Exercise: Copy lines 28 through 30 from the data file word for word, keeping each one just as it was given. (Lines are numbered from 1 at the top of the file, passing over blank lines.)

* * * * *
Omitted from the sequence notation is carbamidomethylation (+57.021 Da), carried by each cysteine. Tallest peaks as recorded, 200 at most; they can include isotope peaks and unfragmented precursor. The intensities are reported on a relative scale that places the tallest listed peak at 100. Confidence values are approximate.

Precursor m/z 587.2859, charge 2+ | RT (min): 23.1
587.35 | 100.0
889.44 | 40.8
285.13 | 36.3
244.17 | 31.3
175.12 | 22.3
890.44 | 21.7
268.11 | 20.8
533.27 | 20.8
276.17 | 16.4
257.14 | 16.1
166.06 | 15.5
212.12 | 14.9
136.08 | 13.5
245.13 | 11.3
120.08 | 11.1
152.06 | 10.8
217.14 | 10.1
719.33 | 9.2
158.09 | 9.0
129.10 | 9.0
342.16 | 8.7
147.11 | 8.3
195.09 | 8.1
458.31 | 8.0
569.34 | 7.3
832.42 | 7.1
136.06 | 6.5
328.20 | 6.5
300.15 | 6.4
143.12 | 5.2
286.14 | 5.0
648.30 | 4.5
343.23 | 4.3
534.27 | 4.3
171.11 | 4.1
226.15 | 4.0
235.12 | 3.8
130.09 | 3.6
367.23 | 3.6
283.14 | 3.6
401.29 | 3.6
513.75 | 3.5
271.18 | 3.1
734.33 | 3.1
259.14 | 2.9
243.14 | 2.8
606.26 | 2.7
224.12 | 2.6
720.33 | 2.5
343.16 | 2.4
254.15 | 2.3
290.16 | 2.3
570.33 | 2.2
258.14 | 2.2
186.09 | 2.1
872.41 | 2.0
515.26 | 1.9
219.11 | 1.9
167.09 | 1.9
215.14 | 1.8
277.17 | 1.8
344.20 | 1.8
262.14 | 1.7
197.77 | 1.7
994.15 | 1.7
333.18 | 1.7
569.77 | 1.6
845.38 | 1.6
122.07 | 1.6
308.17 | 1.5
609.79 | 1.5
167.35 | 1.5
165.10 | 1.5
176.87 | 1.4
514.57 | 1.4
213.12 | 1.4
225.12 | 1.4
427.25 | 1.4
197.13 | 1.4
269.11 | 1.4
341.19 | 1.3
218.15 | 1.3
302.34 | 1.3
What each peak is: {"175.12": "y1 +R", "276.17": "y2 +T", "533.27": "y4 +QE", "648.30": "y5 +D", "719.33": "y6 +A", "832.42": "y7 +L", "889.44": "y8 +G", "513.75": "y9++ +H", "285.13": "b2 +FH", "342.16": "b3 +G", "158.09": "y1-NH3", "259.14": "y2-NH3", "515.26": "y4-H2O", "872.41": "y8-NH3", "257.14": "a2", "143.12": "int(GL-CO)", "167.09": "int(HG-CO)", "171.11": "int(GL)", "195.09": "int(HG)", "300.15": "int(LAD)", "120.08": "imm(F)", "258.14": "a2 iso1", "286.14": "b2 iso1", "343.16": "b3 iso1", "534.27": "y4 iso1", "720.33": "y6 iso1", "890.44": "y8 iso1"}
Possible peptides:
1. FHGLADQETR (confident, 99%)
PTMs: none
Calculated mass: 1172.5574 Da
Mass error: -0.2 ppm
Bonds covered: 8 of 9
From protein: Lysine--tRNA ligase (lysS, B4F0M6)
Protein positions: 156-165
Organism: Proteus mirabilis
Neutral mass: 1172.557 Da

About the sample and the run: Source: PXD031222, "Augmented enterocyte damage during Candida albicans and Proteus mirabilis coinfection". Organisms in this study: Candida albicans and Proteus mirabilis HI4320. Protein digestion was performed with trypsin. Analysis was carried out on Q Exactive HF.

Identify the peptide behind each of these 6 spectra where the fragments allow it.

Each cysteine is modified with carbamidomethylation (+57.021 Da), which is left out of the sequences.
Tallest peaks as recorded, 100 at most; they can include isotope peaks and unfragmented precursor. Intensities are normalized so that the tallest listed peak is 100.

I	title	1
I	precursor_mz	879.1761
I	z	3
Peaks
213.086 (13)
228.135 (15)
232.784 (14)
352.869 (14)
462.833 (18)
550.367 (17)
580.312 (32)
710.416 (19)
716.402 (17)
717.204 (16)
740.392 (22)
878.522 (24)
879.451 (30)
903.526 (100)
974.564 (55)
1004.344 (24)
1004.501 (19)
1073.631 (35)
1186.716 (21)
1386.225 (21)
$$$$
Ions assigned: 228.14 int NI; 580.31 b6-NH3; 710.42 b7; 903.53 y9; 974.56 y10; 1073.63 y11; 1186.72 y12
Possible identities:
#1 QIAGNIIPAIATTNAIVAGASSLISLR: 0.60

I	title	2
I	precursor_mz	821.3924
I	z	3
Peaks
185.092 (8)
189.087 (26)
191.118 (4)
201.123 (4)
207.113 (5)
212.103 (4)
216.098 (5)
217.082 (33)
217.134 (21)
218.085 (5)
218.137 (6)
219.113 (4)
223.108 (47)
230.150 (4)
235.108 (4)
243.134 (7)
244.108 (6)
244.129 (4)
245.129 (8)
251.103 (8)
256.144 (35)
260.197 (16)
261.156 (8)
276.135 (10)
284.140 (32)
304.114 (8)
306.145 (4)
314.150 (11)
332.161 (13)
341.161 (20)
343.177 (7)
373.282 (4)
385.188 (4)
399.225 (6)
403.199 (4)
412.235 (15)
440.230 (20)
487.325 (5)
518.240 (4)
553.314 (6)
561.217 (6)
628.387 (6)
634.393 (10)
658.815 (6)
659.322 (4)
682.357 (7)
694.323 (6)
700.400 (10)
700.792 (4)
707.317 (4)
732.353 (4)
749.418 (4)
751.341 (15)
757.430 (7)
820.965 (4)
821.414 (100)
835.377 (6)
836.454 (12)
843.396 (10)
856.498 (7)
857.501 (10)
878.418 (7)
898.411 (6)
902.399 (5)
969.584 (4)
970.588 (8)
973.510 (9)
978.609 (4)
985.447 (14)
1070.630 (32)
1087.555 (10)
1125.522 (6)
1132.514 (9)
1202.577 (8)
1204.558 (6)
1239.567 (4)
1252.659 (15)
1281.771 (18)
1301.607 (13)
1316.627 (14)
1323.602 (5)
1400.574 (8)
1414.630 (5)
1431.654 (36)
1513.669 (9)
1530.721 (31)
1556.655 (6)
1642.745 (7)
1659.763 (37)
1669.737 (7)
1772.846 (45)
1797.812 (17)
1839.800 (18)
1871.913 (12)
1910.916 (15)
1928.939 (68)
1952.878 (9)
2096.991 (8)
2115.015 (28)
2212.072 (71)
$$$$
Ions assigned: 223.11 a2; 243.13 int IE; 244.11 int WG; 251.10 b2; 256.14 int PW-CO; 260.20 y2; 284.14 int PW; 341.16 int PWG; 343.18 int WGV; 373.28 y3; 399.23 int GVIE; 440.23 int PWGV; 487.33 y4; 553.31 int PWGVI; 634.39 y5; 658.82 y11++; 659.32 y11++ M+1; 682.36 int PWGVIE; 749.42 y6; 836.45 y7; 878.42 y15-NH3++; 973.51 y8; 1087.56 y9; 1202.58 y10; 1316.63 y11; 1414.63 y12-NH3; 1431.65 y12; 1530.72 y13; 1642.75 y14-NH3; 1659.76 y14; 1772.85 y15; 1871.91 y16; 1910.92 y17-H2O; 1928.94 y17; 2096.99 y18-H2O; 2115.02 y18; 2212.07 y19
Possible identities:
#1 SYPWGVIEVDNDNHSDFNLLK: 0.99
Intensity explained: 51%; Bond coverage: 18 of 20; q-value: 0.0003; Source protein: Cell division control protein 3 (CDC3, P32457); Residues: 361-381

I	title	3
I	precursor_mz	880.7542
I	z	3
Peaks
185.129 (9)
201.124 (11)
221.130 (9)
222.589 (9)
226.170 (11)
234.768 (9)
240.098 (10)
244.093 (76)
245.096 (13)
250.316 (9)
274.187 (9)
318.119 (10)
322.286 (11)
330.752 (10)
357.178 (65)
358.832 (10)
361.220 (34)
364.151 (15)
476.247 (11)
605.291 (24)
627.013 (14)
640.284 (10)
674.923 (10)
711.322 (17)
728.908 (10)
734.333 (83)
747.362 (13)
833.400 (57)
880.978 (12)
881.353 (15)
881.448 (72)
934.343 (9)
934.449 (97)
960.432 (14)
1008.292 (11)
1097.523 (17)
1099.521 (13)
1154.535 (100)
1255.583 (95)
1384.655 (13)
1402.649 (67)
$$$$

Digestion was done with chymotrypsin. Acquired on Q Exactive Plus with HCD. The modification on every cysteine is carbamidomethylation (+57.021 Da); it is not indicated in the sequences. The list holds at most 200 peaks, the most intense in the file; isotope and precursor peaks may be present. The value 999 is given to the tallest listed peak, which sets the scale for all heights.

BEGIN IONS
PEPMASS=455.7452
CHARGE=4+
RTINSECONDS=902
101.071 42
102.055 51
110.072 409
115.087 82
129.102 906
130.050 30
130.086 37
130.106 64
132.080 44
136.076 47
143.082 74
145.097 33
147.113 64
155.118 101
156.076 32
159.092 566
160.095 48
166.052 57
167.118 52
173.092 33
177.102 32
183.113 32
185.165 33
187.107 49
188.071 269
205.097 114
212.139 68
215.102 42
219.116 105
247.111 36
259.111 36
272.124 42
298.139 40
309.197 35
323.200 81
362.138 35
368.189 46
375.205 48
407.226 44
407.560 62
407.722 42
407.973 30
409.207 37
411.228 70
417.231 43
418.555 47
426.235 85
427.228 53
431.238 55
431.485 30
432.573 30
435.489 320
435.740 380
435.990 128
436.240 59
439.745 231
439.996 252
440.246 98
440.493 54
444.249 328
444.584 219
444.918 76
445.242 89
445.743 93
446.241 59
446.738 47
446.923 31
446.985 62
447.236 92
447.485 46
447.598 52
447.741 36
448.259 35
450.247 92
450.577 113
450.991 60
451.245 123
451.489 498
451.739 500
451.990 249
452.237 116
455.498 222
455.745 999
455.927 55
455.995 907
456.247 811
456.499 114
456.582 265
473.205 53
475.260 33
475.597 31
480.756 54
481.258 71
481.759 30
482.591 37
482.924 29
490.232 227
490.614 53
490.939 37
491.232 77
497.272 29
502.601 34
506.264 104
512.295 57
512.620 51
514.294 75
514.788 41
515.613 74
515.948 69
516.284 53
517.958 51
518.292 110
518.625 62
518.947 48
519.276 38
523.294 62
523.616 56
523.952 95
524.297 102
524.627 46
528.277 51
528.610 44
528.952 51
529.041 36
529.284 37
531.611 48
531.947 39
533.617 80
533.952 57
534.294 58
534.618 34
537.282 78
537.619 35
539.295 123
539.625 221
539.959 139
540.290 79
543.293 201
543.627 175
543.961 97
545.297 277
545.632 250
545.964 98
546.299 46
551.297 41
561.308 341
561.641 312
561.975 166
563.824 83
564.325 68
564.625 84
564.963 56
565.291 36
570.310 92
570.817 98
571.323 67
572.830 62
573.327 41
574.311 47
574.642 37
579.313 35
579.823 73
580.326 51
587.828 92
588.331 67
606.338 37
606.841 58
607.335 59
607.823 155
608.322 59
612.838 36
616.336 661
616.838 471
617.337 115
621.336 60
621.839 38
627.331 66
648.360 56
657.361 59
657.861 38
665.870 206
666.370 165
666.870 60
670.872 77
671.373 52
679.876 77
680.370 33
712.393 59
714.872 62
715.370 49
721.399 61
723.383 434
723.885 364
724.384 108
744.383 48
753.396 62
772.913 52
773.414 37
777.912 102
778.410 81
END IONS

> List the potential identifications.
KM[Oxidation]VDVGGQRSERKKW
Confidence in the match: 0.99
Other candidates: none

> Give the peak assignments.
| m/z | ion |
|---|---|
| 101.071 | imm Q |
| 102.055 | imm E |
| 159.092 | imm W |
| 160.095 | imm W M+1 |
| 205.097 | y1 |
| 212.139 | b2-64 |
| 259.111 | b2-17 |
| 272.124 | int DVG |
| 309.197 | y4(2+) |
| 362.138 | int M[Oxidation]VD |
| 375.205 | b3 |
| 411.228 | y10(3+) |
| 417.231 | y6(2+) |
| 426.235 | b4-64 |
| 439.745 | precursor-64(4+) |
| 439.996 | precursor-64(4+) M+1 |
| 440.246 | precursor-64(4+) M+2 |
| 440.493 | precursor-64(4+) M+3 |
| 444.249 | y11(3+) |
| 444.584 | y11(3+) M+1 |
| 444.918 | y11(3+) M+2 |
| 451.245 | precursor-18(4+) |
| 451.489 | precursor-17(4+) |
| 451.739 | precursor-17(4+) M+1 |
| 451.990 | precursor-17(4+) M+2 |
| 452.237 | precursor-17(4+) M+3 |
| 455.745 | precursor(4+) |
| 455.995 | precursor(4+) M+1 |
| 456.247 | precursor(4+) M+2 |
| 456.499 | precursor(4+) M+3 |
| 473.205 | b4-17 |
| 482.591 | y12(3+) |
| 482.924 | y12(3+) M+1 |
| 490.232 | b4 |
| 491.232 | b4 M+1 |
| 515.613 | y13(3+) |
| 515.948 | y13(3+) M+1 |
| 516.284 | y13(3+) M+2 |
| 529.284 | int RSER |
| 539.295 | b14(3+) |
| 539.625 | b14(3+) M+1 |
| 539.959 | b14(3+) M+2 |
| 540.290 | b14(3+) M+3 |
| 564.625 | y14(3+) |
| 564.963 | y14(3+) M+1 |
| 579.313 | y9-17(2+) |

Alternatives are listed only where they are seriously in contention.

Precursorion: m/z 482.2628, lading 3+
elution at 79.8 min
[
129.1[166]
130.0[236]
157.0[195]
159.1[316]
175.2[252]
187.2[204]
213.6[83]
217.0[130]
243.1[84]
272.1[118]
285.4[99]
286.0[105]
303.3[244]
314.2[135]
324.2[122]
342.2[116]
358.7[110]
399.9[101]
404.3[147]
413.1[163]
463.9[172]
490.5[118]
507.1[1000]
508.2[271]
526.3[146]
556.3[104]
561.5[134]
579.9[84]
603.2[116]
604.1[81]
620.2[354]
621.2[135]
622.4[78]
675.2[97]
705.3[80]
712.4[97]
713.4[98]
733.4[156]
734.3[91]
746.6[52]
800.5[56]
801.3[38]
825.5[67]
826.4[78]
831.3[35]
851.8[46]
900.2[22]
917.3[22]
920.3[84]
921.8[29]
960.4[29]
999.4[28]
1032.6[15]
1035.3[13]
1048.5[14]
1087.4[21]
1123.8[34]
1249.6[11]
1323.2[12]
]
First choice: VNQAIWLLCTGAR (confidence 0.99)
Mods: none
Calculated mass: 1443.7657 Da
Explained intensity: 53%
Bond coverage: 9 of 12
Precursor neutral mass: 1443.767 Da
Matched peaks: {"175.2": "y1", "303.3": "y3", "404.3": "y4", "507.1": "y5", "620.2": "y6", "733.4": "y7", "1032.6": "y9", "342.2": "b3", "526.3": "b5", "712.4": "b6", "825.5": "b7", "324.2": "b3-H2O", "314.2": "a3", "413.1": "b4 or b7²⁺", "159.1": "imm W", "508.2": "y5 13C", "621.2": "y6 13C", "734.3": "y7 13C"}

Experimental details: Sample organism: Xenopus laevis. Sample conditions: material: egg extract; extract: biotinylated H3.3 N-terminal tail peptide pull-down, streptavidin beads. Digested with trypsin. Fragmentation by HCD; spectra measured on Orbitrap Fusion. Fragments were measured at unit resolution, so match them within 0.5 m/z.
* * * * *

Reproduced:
832.42 | 7.1
136.06 | 6.5
328.20 | 6.5